Prinsep and Ghose, JJ.
1. The plaintiff was the proprietor of two estates being mouzahs Mohsimpur Kurtha and Kunchunrup. Apparently he has had some difficulty in the payment of Government revenue owing to the default of his co-sharer. The properties fell into arrears in the payment of Government revenue due on the 7th June 1890, and were accordingly brought to sale. The plaintiff unsuccessfully petitioned both the Collector and the Commissioner to set aside the sale of mouzah Mohsimpur Kurtha, but he succeeded in his application to the Collector in regard to the sale of Kunchunrup, which was in another district, and the Collector of which was more favourably inclined towards him. It would seem that after the sale the plaintiff had a communication with the purchaser, Babu Radha Kristo Bhuttacharjee, a pleader of the Judge’s Court at Patna, who had been his pleader for some years past, and in consequence of what the plaintiff maintains was the result of this communication, and a promise received from Babu Radha Kristo, he has brought the present suit to set aside the sale held on the 30th September 1890. He sues to set aside the sale on two grounds : First, that at the time when the sale was held, there was no arrear of Government revenue; and, second that in consequence of an attachment by an order of the Civil Court then subsisting, the sale could not be held by reason of Section 5 of the Sale Law. The plaintiff also claims to recover the property as against the purchaser, Babu Radba Kristo Bhuttacharjee, on an agreement said to have been entered into with him, under which he undertook to reconvey the plaintiff’s share in this property to him. The Subordinate Judge has held that the estate was properly brought to sale, as arrears of Government revenue claimed from the plaintiff were really due, and that the proceedings in regard to the sale were in accordance with the law, and he dismissed the suit as against Babu Radha Kristo Bhuttaeharjee personally on the ground that, on the evidence, he could not hold that the contract was complete in regard to this transfer.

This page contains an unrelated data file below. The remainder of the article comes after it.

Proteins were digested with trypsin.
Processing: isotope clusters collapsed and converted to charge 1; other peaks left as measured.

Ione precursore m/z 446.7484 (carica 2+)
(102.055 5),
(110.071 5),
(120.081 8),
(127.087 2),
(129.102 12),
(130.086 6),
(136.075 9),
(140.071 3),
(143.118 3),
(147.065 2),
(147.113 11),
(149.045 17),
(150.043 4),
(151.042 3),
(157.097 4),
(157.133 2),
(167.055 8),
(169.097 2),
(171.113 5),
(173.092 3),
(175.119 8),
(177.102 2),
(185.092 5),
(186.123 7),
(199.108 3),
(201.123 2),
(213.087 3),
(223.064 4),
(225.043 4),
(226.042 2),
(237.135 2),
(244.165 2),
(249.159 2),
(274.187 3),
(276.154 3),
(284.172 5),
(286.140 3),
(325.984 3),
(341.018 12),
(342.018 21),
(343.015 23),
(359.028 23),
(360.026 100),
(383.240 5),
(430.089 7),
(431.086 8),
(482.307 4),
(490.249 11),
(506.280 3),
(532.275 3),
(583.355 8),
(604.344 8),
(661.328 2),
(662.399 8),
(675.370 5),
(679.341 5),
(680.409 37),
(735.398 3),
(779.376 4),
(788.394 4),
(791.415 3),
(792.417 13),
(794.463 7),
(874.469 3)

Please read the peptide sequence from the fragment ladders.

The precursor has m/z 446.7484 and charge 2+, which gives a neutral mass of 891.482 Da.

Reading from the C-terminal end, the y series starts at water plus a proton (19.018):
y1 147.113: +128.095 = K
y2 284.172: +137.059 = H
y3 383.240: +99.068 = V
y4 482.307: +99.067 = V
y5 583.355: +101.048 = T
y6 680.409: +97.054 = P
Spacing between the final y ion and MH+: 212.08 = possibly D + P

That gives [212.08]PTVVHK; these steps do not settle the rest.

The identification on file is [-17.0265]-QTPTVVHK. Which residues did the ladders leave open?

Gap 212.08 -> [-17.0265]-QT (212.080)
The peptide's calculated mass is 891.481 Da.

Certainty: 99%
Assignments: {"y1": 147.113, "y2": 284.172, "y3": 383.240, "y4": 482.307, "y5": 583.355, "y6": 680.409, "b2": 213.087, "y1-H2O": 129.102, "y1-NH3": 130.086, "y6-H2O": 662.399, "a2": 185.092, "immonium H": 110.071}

2. These three points are made the grounds of appeal before us.
3. In regard to the first point, it is sufficient to say that we entirely agree with the judgment of the Subordinate Judge which sets out clearly in what respect the arrears of Government revenue were due. It seems to us that any confusion which exists in regard to this matter is due to the attempt of the revenue authorities to assimilate the months in the Indian calendar with those in the English calendar, with which they do not completely correspond. We are satisfied on the evidence before us that the estate was in arrear, and was, therefore, properly brought to sale.
4. In regard to the second point, it is alleged that inasmuch as there was an attachment by an order of the Civil Court on the 2nd August 1890, the property could not be brought to sale without due observance of the formalities prescribed by Section 5 of the Act. Section 5 in our opinion does not apply to this case. The last day of payment of Government revenue was the 7th of June, and the attachment of the Civil Court was not made until the 2nd August following. Section 5 provides for cases in which the attachment has been made at least fifteen days before the last date of payment for which it is sought to bring the estate to sale. We may refer to the case of Bunwari Lall Sahu v. Mohabir Persad Singh 12 B.L.R. 297 (300) : L.R. 1 I.A. 89 (104) for the reason for this enactment, and the observations of their Lordships of the Judicial Committee clearly show that a case such as we have now before us does not fall within the scope of Section 5. The attachment having been made on the 2nd of August, it would be impossible to comply with the terms of Section 5 of the Act of 1859, which requires the Collector to give notice of that attachment fifteen days preceding the date for the payment of arrears. But the date fixed for the payment of these arrears was the 7th of June, some time before the attachment. Section 5 would not therefore apply to a case like that now before us, in which the attachment was after the last day of payment and after the estate had become liable to sale for arrears of Government revenue.
5. In regard to the third point, we think that the Subordinate Judge has correctly he held that the evidence as to the alleged contract between the plaintiff and Babu Radha Kristo Bhuttacharjee is extremely vague and inconclusive. The evidence of the plaintiff himself does not show that any agreement was arrived at, and no doubt it fails to show specifically what were the terms of any agreement contemplated. There is the evidence of other witnesses which is more to he point, but we think that in a matter of this description, the evidence on the principal is the most material. So far, therefore, we agree with the Subordinate Judge. We may, however, observe, that, even taking it for the purposes of argument that the agreement was as the evidence of the plaintiff’s mookhtear states it to have been, that Babu Radha Kristo Bhuttacharjee agreed to reconvey to the plaintiff a half share in both these mouzahs on receipt from him of the amount paid at the sale, together with interest, the plaintiff has made it impossible for the defendant to comply with any such agreement. The plaintiff subsequently succeeded in getting set aside the sale of Mouzah Kanchunrup, in which he holds only a half share, and, therefore, what is said to have been contemplated, namely, that the two parties should each retain a half-share of Kunchunrup and half of the other mouzah Mohsimpur Kurtha, is no longer possible. We observe also that the plaintiff in his plaint does not even offer to pay to the defendant any money for the half share.
6. The appeal is, therefore, dismissed with costs.